Tuesday, March 2, 2010
Music Review 3-2-10: Plastic Beach Edition!
Gorillaz - Plastic Beach (March 2010)
Genre: Pop, Electronic, Trip-Hop, Alternative
Standout Tracks: "Empire Ants", "Welcome To The World of the Plastic Beach", "Glitter Freeze", "On Melancholy Hill", "Cloud of Unknowing"
One of the most anticipated releases in recent memory finally completely hit the airwaves a few nights ago via a stream on NPR Radio. It is the newest record entitled Plastic Beach from the infamous virtual supergroup Gorillaz,
and it is one HELL of a trip. Various websites, forums, and message boards all across the internet have been clammering, searching for leaks of the album ever since the tracklist hit the press. All of a sudden, people were wondering just what Damon Albarn, alongside the unique stylistic artwork of Jamie Hewlett, and the star-studded cast of collaboration artists had in store for us this go around.
And it does not disappoint one bit. Things get kicked off into gear in traditional Gorillaz style, taking a strategy out of the Demon Days playbook and opening with a beautiful orchestral track, that segways into the perfect introduction to this far off distant land that has been painted for us in "Welcome to the World of the Plastic Beach", which features the Hypnotic Brass Ensemble laying down some sick
horn instrumentals as only they can do, as west coast hip hop superstar Snoop Dogg kicks things into gear for us, throwing down a few trade mark laidback verses, keeping your head bobbing right along. We follow this up with "White Flag", which is another great pairing of hip-hop musician in Kano, Bashy, over the backdrop of tranquil strings from The Lebanese National Orchestra. This immeditally gives you the kind of tropical atmosphere you'd expect from an album named Plastic Beach.
Damon suddenly takes a darker, more club-music sort of turn with "Rhinestone Eyes", singing in his classic high-pitched tone striking lyrics such as "When the paralytic dreams that we all seem to keep, drive on engines till they weep, with future pixels in factories far away." Keeping the momentum going, we head to two of the songs that were released prior to the full album dropping in "Stylo" and "Superfast Jellyfish". Damon and Mos Def provide some great vocals ontop of a very heavy synthetic bassline, which ultimately leads to the legendary Bobby Womack belting a few powerful, soulful lines that just captivates your ears and leaves you wanting more. De La Soul decides to give us some comic relief in "Superfast Jellyfish", throwing down some of the wildest, goofiest lyrics you could ever imagine. But somehow, it completely works and doesn't make your interest wane, but rather keeps you guessing as to just what your in store for next.
It's that kind of unpredictability that makes albums like Plastic Beach such as a mesmerizing journey. Whereas Demon Days at times had a very cold underlining demeanor behind it, Plastic Beach seems to have more of a charming, exotic kind of mood. This doesn't let up, as you could practically imagine yourself walking along the sand, exploring some foreign, remote location in the first few minutes of "Empire Ants". This turns into a discovery of something astonishing, as the electronic beatdown strikes up with Little Dragon throw out a few R&B-esque vocal lines down in one of the shining points of the album. The surrealistic dance party doesn't stop there, as "Glitter Freeze" hits you full force, as Albarn delivers something out of the Ladytron playbook, blasting you in the face with powerful layers of sound, with Mark E Smith cackling in the background.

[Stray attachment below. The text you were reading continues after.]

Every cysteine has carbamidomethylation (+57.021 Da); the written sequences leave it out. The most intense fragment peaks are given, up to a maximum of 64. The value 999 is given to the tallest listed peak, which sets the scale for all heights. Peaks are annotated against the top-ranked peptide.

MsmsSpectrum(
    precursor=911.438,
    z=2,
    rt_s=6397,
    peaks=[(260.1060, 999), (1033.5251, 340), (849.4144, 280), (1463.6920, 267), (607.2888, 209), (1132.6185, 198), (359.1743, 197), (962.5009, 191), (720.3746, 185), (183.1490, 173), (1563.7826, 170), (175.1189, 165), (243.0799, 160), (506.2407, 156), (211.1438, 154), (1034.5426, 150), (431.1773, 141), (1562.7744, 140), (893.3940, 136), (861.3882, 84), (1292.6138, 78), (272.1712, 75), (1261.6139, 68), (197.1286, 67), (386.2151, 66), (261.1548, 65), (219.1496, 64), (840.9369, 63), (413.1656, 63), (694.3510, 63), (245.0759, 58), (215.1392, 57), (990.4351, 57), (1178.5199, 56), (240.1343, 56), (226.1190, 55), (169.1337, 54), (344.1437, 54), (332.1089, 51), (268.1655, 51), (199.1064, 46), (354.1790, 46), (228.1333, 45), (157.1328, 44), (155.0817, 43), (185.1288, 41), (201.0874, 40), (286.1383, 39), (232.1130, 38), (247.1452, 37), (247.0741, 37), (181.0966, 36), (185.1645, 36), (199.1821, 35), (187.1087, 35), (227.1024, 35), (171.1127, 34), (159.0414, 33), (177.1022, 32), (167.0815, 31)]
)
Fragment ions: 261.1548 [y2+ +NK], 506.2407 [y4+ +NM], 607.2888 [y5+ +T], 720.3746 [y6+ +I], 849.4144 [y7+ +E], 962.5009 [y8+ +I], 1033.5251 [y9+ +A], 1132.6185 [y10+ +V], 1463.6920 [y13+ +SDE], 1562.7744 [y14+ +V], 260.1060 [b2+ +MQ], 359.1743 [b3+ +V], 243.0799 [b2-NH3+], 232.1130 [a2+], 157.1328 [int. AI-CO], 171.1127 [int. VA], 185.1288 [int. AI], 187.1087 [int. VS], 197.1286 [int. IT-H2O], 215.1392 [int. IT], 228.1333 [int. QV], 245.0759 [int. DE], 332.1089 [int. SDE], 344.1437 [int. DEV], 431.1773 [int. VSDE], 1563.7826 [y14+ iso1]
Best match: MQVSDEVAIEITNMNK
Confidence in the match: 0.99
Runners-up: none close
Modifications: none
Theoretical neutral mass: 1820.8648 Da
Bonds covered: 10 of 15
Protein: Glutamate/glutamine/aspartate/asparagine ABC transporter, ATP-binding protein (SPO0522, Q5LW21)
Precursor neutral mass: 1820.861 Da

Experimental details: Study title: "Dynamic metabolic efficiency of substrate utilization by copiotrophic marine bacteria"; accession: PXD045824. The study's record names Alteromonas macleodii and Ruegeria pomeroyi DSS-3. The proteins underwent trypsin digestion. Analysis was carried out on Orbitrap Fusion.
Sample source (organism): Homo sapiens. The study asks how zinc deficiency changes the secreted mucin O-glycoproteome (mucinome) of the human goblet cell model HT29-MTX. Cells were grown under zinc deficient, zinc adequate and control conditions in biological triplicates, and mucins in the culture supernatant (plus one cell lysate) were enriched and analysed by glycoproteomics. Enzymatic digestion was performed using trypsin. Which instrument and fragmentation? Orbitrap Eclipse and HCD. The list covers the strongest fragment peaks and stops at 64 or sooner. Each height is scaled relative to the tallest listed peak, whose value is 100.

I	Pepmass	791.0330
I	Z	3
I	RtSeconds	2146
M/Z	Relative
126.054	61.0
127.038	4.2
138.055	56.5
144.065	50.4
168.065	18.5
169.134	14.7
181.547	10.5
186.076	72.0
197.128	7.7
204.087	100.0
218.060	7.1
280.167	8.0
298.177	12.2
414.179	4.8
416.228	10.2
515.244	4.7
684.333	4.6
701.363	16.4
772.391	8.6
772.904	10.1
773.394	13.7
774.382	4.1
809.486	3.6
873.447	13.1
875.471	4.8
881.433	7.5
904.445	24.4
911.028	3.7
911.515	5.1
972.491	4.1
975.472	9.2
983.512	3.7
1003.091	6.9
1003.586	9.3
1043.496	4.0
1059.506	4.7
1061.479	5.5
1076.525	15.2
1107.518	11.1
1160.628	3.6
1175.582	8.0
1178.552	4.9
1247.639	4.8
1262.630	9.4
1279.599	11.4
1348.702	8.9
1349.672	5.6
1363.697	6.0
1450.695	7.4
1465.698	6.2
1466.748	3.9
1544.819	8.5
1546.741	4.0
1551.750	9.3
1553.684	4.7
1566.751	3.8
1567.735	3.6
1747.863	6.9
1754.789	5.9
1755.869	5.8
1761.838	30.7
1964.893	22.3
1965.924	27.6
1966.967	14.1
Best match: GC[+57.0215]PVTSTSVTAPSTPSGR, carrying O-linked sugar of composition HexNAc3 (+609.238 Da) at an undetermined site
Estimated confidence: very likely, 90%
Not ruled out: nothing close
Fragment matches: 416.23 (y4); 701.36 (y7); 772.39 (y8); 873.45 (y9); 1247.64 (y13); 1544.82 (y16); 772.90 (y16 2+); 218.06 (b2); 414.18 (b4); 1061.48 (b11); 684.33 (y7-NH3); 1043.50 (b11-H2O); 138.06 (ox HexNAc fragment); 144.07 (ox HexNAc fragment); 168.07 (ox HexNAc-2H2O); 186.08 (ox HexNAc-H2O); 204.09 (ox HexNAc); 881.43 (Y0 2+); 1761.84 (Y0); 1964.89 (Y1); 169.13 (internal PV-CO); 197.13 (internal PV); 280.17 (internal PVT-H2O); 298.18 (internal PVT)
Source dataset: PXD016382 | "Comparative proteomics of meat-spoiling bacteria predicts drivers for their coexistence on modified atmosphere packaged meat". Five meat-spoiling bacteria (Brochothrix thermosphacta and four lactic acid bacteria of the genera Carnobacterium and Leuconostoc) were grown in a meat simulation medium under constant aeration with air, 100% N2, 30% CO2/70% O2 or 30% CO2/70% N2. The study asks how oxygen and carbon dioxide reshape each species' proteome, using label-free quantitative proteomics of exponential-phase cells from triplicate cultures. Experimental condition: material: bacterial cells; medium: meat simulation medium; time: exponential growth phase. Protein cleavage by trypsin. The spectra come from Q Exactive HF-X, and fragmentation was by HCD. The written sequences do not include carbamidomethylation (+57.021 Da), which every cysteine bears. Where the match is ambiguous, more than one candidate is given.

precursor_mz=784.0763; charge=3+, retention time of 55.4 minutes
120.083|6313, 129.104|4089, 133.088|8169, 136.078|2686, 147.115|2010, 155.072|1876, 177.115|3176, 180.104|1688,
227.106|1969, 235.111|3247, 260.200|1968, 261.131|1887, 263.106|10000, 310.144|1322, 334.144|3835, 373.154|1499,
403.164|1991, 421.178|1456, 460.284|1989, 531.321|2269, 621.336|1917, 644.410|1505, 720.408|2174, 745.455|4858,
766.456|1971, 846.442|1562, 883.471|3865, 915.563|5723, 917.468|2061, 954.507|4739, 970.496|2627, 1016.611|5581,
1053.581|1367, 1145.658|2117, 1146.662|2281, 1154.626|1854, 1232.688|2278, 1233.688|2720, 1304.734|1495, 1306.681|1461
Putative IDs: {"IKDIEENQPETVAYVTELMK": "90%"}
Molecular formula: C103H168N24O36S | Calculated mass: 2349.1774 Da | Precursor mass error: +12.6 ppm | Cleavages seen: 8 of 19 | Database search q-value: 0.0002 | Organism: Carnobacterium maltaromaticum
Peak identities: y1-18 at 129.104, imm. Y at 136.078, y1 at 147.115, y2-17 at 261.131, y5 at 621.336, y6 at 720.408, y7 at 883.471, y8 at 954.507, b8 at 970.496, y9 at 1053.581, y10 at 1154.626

Finally, the track and collaboration I was most excited about, the raspy voice of Lou Reed in "Some Kind Of Nature" hits. The duo of Reed and Albarn offer exactly what you'd expect out of the frontmen from such huge acts as The Velvet Underground and Blur, and that is a fantastic quality hook-and-sinker anthem about the nature and soul of the plastic world around us. We transition to the most up-tempo, peaceful, and calming song of the entire album "On Melancholy Hill", which is just something that could easily brighten your day a little after even the most mundane of days. "Broken" keeps the carefree momentum going, the mellow setting becoming more established. The next track is entitled "Sweepstakes" and is essentially Mos Def
having the spotlight shined upon him in the one track that intially doesn't really fit in with the rest of the release, but at the same brings a very colorful ride with Def's creativity with the trumpets of the Brass Ensemble making it all groovy in the background. "Plastic Beach" the song is it's own psychedelic trip in it's own right, putting Damon Albarn back alongside Mick Jones and Paul Simonon of The Clash fame, which is almost a tribute to the their side project The Good, The Bad, & The Queen.
We finish things off with the trio of songs in the serenading ballad of "To Binge", the eerie crooning of Womack in "Cloud of Unknowing", and the gripping 70s-esque electronic breakdown "Pirate Jet", which almost feels like the perfect outro and synopsis of the ride your about to leave, as Albarn ends with a very reassuring verse.
"It's all good news now / because we left the taps, running / for a hundred years / so drink into the drink / a plastic cup of drink / drink with a couple of people, the plastic creating people. Still connected to the moment it began."
In the end, Plastic Beach is a record I will personally be listening to for a very long time, as I did with Demon Days in high school, and the self-titled in late middle school. The music of Gorillaz has progressed and evolved quite a lot over the years, and it is a real treat to always see what they're cooking up. Plastic Beach is one hell of a serving alright!